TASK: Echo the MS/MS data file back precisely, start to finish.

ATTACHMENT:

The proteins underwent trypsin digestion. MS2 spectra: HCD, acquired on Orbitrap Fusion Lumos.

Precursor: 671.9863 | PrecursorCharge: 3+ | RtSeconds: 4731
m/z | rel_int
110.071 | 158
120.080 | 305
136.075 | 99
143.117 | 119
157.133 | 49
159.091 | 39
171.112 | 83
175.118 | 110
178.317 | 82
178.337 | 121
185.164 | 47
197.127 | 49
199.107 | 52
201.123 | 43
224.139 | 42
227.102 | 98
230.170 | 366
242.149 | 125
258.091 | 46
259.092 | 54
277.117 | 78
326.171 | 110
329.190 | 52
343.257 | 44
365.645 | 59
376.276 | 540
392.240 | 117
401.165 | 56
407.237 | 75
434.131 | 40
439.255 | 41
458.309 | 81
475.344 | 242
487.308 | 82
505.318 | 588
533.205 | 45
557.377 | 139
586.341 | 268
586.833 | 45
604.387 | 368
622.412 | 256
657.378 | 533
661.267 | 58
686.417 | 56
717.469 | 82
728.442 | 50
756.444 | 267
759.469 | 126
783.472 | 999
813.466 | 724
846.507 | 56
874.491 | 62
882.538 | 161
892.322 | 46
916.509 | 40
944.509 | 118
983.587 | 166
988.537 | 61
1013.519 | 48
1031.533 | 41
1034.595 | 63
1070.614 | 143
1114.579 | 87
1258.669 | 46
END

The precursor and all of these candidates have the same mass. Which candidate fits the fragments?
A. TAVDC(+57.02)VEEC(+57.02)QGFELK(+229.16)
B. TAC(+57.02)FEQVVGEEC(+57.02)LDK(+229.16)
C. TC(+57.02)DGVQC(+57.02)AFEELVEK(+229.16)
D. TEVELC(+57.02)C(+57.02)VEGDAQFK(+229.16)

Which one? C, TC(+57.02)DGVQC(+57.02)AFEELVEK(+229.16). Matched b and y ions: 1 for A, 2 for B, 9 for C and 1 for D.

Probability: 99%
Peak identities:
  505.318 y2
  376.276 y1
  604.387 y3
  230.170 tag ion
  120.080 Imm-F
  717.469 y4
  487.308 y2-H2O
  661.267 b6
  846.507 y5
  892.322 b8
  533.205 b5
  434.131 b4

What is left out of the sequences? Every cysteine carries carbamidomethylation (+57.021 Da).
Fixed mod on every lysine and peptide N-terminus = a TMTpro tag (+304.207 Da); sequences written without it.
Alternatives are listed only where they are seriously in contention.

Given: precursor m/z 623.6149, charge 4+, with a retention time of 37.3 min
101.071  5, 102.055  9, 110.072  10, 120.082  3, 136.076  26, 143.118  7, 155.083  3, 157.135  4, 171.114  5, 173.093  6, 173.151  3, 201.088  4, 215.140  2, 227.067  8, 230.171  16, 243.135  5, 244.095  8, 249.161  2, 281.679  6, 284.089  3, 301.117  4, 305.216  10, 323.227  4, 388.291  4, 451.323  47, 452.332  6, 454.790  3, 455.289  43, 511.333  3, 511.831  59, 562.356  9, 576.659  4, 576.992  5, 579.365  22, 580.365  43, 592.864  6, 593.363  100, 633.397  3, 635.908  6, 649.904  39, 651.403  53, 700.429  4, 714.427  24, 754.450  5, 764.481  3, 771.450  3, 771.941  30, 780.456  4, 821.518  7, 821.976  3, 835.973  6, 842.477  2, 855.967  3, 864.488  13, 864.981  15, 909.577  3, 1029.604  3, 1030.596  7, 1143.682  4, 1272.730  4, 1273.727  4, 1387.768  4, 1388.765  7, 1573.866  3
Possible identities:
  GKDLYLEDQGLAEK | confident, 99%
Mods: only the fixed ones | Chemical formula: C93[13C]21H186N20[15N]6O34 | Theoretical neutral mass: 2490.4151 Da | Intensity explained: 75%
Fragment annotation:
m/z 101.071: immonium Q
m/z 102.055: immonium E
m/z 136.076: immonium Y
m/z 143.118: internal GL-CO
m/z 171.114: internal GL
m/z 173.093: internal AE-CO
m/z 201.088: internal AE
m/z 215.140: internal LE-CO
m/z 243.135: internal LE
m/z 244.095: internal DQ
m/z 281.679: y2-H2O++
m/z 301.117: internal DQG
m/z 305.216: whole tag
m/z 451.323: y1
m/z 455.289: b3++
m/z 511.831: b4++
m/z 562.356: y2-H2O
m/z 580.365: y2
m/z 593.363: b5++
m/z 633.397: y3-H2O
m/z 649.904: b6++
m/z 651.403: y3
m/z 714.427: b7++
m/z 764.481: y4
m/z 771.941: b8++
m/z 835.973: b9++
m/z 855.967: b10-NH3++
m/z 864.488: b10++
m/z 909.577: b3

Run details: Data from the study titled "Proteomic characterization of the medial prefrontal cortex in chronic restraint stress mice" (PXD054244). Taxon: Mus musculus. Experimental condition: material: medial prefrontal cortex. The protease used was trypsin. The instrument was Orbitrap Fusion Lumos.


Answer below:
The proteins underwent trypsin digestion. MS2 spectra: HCD, acquired on Orbitrap Fusion Lumos.

Precursor: 671.9863 | PrecursorCharge: 3+ | RtSeconds: 4731
m/z | rel_int
110.071 | 158
120.080 | 305
136.075 | 99
143.117 | 119
157.133 | 49
159.091 | 39
171.112 | 83
175.118 | 110
178.317 | 82
178.337 | 121
185.164 | 47
197.127 | 49
199.107 | 52
201.123 | 43
224.139 | 42
227.102 | 98
230.170 | 366
242.149 | 125
258.091 | 46
259.092 | 54
277.117 | 78
326.171 | 110
329.190 | 52
343.257 | 44
365.645 | 59
376.276 | 540
392.240 | 117
401.165 | 56
407.237 | 75
434.131 | 40
439.255 | 41
458.309 | 81
475.344 | 242
487.308 | 82
505.318 | 588
533.205 | 45
557.377 | 139
586.341 | 268
586.833 | 45
604.387 | 368
622.412 | 256
657.378 | 533
661.267 | 58
686.417 | 56
717.469 | 82
728.442 | 50
756.444 | 267
759.469 | 126
783.472 | 999
813.466 | 724
846.507 | 56
874.491 | 62
882.538 | 161
892.322 | 46
916.509 | 40
944.509 | 118
983.587 | 166
988.537 | 61
1013.519 | 48
1031.533 | 41
1034.595 | 63
1070.614 | 143
1114.579 | 87
1258.669 | 46
END

The precursor and all of these candidates have the same mass. Which candidate fits the fragments?
A. TAVDC(+57.02)VEEC(+57.02)QGFELK(+229.16)
B. TAC(+57.02)FEQVVGEEC(+57.02)LDK(+229.16)
C. TC(+57.02)DGVQC(+57.02)AFEELVEK(+229.16)
D. TEVELC(+57.02)C(+57.02)VEGDAQFK(+229.16)

Which one? C, TC(+57.02)DGVQC(+57.02)AFEELVEK(+229.16). Matched b and y ions: 1 for A, 2 for B, 9 for C and 1 for D.

Probability: 99%
Peak identities:
  505.318 y2
  376.276 y1
  604.387 y3
  230.170 tag ion
  120.080 Imm-F
  717.469 y4
  487.308 y2-H2O
  661.267 b6
  846.507 y5
  892.322 b8
  533.205 b5
  434.131 b4

What is left out of the sequences? Every cysteine carries carbamidomethylation (+57.021 Da).
Fixed mod on every lysine and peptide N-terminus = a TMTpro tag (+304.207 Da); sequences written without it.
Alternatives are listed only where they are seriously in contention.

Given: precursor m/z 623.6149, charge 4+, with a retention time of 37.3 min
101.071  5, 102.055  9, 110.072  10, 120.082  3, 136.076  26, 143.118  7, 155.083  3, 157.135  4, 171.114  5, 173.093  6, 173.151  3, 201.088  4, 215.140  2, 227.067  8, 230.171  16, 243.135  5, 244.095  8, 249.161  2, 281.679  6, 284.089  3, 301.117  4, 305.216  10, 323.227  4, 388.291  4, 451.323  47, 452.332  6, 454.790  3, 455.289  43, 511.333  3, 511.831  59, 562.356  9, 576.659  4, 576.992  5, 579.365  22, 580.365  43, 592.864  6, 593.363  100, 633.397  3, 635.908  6, 649.904  39, 651.403  53, 700.429  4, 714.427  24, 754.450  5, 764.481  3, 771.450  3, 771.941  30, 780.456  4, 821.518  7, 821.976  3, 835.973  6, 842.477  2, 855.967  3, 864.488  13, 864.981  15, 909.577  3, 1029.604  3, 1030.596  7, 1143.682  4, 1272.730  4, 1273.727  4, 1387.768  4, 1388.765  7, 1573.866  3
Possible identities:
  GKDLYLEDQGLAEK | confident, 99%
Mods: only the fixed ones | Chemical formula: C93[13C]21H186N20[15N]6O34 | Theoretical neutral mass: 2490.4151 Da | Intensity explained: 75%
Fragment annotation:
m/z 101.071: immonium Q
m/z 102.055: immonium E
m/z 136.076: immonium Y
m/z 143.118: internal GL-CO
m/z 171.114: internal GL
m/z 173.093: internal AE-CO
m/z 201.088: internal AE
m/z 215.140: internal LE-CO
m/z 243.135: internal LE
m/z 244.095: internal DQ
m/z 281.679: y2-H2O++
m/z 301.117: internal DQG
m/z 305.216: whole tag
m/z 451.323: y1
m/z 455.289: b3++
m/z 511.831: b4++
m/z 562.356: y2-H2O
m/z 580.365: y2
m/z 593.363: b5++
m/z 633.397: y3-H2O
m/z 649.904: b6++
m/z 651.403: y3
m/z 714.427: b7++
m/z 764.481: y4
m/z 771.941: b8++
m/z 835.973: b9++
m/z 855.967: b10-NH3++
m/z 864.488: b10++
m/z 909.577: b3

Run details: Data from the study titled "Proteomic characterization of the medial prefrontal cortex in chronic restraint stress mice" (PXD054244). Taxon: Mus musculus. Experimental condition: material: medial prefrontal cortex. The protease used was trypsin. The instrument was Orbitrap Fusion Lumos.